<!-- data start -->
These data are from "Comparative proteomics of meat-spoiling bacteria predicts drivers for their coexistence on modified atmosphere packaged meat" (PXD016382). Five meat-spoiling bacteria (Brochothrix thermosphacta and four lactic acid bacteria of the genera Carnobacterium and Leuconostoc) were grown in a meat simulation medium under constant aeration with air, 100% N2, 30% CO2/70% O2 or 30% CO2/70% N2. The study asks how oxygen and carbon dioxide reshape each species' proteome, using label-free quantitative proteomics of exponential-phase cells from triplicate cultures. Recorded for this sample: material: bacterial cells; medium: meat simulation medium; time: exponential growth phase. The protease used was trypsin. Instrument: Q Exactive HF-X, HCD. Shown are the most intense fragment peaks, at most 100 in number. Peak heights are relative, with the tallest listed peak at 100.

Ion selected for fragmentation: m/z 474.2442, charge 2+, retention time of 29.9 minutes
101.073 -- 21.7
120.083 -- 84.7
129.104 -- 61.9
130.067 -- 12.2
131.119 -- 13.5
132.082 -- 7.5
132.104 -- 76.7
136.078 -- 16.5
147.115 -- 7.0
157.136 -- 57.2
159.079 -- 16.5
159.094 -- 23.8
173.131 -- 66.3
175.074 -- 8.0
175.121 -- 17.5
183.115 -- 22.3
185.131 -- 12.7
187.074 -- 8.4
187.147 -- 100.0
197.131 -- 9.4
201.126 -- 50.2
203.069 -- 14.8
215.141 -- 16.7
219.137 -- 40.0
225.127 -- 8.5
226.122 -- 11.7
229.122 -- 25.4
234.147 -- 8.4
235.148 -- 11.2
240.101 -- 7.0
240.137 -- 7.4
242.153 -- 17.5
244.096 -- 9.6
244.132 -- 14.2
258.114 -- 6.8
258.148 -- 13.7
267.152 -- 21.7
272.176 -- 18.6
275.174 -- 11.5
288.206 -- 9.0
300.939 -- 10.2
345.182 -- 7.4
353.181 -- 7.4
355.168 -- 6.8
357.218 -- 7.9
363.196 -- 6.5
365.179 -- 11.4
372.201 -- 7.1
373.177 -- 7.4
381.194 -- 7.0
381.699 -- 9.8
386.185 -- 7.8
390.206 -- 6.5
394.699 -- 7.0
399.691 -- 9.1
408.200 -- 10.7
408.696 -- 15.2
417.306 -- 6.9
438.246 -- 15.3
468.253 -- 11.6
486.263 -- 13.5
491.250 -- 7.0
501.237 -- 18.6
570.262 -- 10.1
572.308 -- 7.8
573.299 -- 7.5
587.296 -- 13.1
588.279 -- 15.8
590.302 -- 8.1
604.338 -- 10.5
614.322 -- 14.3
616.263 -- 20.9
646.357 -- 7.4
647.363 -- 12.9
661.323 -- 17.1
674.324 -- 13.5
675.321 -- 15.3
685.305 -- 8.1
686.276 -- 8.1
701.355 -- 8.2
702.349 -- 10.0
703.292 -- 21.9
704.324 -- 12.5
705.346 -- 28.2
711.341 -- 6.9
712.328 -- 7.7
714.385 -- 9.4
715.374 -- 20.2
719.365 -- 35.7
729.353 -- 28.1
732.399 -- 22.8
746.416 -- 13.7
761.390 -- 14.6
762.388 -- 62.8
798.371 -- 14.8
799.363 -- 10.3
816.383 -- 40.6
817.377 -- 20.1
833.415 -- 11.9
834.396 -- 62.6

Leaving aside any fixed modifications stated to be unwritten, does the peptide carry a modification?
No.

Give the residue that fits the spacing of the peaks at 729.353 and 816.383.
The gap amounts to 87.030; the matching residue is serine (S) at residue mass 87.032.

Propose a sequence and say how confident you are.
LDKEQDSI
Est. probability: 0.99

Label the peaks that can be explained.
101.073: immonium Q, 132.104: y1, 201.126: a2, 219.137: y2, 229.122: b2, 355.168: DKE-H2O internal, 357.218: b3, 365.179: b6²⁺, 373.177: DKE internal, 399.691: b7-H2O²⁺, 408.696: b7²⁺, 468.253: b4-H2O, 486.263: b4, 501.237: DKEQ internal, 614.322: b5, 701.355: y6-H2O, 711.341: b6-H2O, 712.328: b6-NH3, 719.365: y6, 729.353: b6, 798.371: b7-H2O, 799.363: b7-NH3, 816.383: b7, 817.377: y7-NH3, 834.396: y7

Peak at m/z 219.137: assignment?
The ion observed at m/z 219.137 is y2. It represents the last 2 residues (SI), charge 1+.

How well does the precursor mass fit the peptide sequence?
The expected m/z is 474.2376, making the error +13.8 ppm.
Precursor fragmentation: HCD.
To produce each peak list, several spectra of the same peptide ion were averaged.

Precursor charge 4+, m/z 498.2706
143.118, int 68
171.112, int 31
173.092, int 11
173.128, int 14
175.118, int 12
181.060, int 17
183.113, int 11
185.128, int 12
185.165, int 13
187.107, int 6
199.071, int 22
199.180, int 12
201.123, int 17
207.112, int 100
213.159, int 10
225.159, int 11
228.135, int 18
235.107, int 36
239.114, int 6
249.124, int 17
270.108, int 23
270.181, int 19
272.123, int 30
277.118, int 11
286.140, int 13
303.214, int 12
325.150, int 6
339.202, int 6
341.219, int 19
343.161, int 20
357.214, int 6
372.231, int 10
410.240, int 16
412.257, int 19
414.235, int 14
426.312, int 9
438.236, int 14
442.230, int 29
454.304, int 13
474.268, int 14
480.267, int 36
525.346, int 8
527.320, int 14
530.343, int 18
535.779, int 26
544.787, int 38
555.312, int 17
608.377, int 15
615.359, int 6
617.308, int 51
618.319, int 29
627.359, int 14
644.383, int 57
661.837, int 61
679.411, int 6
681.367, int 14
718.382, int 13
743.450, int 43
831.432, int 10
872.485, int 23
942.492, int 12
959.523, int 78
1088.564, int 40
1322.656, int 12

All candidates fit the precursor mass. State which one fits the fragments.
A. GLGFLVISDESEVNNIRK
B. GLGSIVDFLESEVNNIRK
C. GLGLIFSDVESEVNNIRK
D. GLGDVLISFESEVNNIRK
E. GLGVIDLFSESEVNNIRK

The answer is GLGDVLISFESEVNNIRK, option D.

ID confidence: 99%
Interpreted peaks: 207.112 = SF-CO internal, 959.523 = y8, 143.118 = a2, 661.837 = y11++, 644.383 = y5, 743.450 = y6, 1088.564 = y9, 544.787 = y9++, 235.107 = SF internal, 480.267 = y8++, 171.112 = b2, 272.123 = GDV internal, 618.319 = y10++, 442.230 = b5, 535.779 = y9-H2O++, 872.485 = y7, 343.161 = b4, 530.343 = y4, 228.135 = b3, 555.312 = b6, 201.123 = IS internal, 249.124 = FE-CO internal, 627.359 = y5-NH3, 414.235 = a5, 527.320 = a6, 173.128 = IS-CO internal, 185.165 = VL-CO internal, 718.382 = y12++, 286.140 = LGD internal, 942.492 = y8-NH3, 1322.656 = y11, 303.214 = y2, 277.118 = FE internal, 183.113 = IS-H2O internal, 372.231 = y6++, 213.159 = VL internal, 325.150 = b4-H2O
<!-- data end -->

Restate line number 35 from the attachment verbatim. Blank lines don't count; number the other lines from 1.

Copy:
244.096 -- 9.6